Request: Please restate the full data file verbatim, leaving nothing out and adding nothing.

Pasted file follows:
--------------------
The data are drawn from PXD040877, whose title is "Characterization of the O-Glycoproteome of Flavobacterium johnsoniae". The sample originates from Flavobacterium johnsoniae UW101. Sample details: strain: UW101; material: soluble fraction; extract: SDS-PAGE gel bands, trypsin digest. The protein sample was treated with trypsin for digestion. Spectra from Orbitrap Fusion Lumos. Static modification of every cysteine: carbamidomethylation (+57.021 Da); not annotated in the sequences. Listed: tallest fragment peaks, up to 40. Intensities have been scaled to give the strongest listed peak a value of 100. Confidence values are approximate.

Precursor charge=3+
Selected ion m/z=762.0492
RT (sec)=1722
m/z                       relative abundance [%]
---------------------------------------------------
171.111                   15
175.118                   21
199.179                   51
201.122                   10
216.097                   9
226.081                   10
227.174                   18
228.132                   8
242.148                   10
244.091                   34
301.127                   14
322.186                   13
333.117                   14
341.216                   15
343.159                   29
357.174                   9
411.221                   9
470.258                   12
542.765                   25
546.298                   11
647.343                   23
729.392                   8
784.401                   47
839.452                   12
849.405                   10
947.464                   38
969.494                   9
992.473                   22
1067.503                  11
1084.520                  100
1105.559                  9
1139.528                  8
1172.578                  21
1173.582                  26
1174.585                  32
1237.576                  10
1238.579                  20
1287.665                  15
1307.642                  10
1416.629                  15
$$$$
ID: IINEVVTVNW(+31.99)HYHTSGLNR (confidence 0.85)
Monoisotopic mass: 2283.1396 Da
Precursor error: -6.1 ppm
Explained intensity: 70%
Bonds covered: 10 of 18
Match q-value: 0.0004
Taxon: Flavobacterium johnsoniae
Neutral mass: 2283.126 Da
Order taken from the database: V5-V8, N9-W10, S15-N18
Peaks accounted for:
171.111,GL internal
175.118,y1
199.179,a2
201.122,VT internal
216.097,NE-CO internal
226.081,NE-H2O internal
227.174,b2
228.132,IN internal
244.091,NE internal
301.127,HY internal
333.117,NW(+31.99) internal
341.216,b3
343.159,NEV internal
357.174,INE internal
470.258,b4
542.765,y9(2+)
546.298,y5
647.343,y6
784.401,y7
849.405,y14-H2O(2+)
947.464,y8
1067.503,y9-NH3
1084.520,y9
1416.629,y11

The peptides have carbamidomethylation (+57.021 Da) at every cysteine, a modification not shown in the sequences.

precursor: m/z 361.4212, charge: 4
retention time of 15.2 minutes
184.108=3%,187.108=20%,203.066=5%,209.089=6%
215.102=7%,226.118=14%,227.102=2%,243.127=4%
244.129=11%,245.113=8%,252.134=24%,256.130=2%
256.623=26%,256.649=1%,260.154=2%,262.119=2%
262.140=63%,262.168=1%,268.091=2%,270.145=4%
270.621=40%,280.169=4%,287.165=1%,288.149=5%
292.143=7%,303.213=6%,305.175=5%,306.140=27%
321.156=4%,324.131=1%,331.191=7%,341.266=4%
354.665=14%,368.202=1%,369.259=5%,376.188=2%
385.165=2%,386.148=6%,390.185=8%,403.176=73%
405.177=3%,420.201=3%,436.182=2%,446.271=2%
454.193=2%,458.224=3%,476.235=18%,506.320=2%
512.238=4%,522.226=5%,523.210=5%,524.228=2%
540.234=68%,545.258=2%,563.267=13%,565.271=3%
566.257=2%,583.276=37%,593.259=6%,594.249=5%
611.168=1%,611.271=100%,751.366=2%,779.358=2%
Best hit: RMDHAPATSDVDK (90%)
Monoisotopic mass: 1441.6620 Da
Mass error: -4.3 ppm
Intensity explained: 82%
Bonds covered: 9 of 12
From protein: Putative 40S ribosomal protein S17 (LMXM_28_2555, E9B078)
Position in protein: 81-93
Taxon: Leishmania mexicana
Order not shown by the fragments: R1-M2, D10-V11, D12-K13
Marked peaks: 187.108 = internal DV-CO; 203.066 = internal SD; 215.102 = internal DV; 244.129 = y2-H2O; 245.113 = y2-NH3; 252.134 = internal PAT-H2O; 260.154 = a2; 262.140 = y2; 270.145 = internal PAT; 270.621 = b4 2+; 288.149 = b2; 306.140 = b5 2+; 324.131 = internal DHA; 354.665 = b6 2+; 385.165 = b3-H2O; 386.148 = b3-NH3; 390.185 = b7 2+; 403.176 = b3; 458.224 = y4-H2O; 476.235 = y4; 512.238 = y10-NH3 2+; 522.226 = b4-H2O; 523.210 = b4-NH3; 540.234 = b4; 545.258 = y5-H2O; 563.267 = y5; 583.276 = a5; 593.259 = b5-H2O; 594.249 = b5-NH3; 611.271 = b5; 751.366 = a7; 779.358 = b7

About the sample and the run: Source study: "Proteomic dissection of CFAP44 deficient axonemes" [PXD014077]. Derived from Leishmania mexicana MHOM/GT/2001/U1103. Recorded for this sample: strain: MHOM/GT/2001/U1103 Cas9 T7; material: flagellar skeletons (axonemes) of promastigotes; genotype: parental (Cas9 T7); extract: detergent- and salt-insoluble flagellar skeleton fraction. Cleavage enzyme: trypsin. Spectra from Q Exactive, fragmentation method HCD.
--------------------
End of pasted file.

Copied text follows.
The data are drawn from PXD040877, whose title is "Characterization of the O-Glycoproteome of Flavobacterium johnsoniae". The sample originates from Flavobacterium johnsoniae UW101. Sample details: strain: UW101; material: soluble fraction; extract: SDS-PAGE gel bands, trypsin digest. The protein sample was treated with trypsin for digestion. Spectra from Orbitrap Fusion Lumos. Static modification of every cysteine: carbamidomethylation (+57.021 Da); not annotated in the sequences. Listed: tallest fragment peaks, up to 40. Intensities have been scaled to give the strongest listed peak a value of 100. Confidence values are approximate.

Precursor charge=3+
Selected ion m/z=762.0492
RT (sec)=1722
m/z                       relative abundance [%]
---------------------------------------------------
171.111                   15
175.118                   21
199.179                   51
201.122                   10
216.097                   9
226.081                   10
227.174                   18
228.132                   8
242.148                   10
244.091                   34
301.127                   14
322.186                   13
333.117                   14
341.216                   15
343.159                   29
357.174                   9
411.221                   9
470.258                   12
542.765                   25
546.298                   11
647.343                   23
729.392                   8
784.401                   47
839.452                   12
849.405                   10
947.464                   38
969.494                   9
992.473                   22
1067.503                  11
1084.520                  100
1105.559                  9
1139.528                  8
1172.578                  21
1173.582                  26
1174.585                  32
1237.576                  10
1238.579                  20
1287.665                  15
1307.642                  10
1416.629                  15
$$$$
ID: IINEVVTVNW(+31.99)HYHTSGLNR (confidence 0.85)
Monoisotopic mass: 2283.1396 Da
Precursor error: -6.1 ppm
Explained intensity: 70%
Bonds covered: 10 of 18
Match q-value: 0.0004
Taxon: Flavobacterium johnsoniae
Neutral mass: 2283.126 Da
Order taken from the database: V5-V8, N9-W10, S15-N18
Peaks accounted for:
171.111,GL internal
175.118,y1
199.179,a2
201.122,VT internal
216.097,NE-CO internal
226.081,NE-H2O internal
227.174,b2
228.132,IN internal
244.091,NE internal
301.127,HY internal
333.117,NW(+31.99) internal
341.216,b3
343.159,NEV internal
357.174,INE internal
470.258,b4
542.765,y9(2+)
546.298,y5
647.343,y6
784.401,y7
849.405,y14-H2O(2+)
947.464,y8
1067.503,y9-NH3
1084.520,y9
1416.629,y11

The peptides have carbamidomethylation (+57.021 Da) at every cysteine, a modification not shown in the sequences.

precursor: m/z 361.4212, charge: 4
retention time of 15.2 minutes
184.108=3%,187.108=20%,203.066=5%,209.089=6%
215.102=7%,226.118=14%,227.102=2%,243.127=4%
244.129=11%,245.113=8%,252.134=24%,256.130=2%
256.623=26%,256.649=1%,260.154=2%,262.119=2%
262.140=63%,262.168=1%,268.091=2%,270.145=4%
270.621=40%,280.169=4%,287.165=1%,288.149=5%
292.143=7%,303.213=6%,305.175=5%,306.140=27%
321.156=4%,324.131=1%,331.191=7%,341.266=4%
354.665=14%,368.202=1%,369.259=5%,376.188=2%
385.165=2%,386.148=6%,390.185=8%,403.176=73%
405.177=3%,420.201=3%,436.182=2%,446.271=2%
454.193=2%,458.224=3%,476.235=18%,506.320=2%
512.238=4%,522.226=5%,523.210=5%,524.228=2%
540.234=68%,545.258=2%,563.267=13%,565.271=3%
566.257=2%,583.276=37%,593.259=6%,594.249=5%
611.168=1%,611.271=100%,751.366=2%,779.358=2%
Best hit: RMDHAPATSDVDK (90%)
Monoisotopic mass: 1441.6620 Da
Mass error: -4.3 ppm
Intensity explained: 82%
Bonds covered: 9 of 12
From protein: Putative 40S ribosomal protein S17 (LMXM_28_2555, E9B078)
Position in protein: 81-93
Taxon: Leishmania mexicana
Order not shown by the fragments: R1-M2, D10-V11, D12-K13
Marked peaks: 187.108 = internal DV-CO; 203.066 = internal SD; 215.102 = internal DV; 244.129 = y2-H2O; 245.113 = y2-NH3; 252.134 = internal PAT-H2O; 260.154 = a2; 262.140 = y2; 270.145 = internal PAT; 270.621 = b4 2+; 288.149 = b2; 306.140 = b5 2+; 324.131 = internal DHA; 354.665 = b6 2+; 385.165 = b3-H2O; 386.148 = b3-NH3; 390.185 = b7 2+; 403.176 = b3; 458.224 = y4-H2O; 476.235 = y4; 512.238 = y10-NH3 2+; 522.226 = b4-H2O; 523.210 = b4-NH3; 540.234 = b4; 545.258 = y5-H2O; 563.267 = y5; 583.276 = a5; 593.259 = b5-H2O; 594.249 = b5-NH3; 611.271 = b5; 751.366 = a7; 779.358 = b7

About the sample and the run: Source study: "Proteomic dissection of CFAP44 deficient axonemes" [PXD014077]. Derived from Leishmania mexicana MHOM/GT/2001/U1103. Recorded for this sample: strain: MHOM/GT/2001/U1103 Cas9 T7; material: flagellar skeletons (axonemes) of promastigotes; genotype: parental (Cas9 T7); extract: detergent- and salt-insoluble flagellar skeleton fraction. Cleavage enzyme: trypsin. Spectra from Q Exactive, fragmentation method HCD.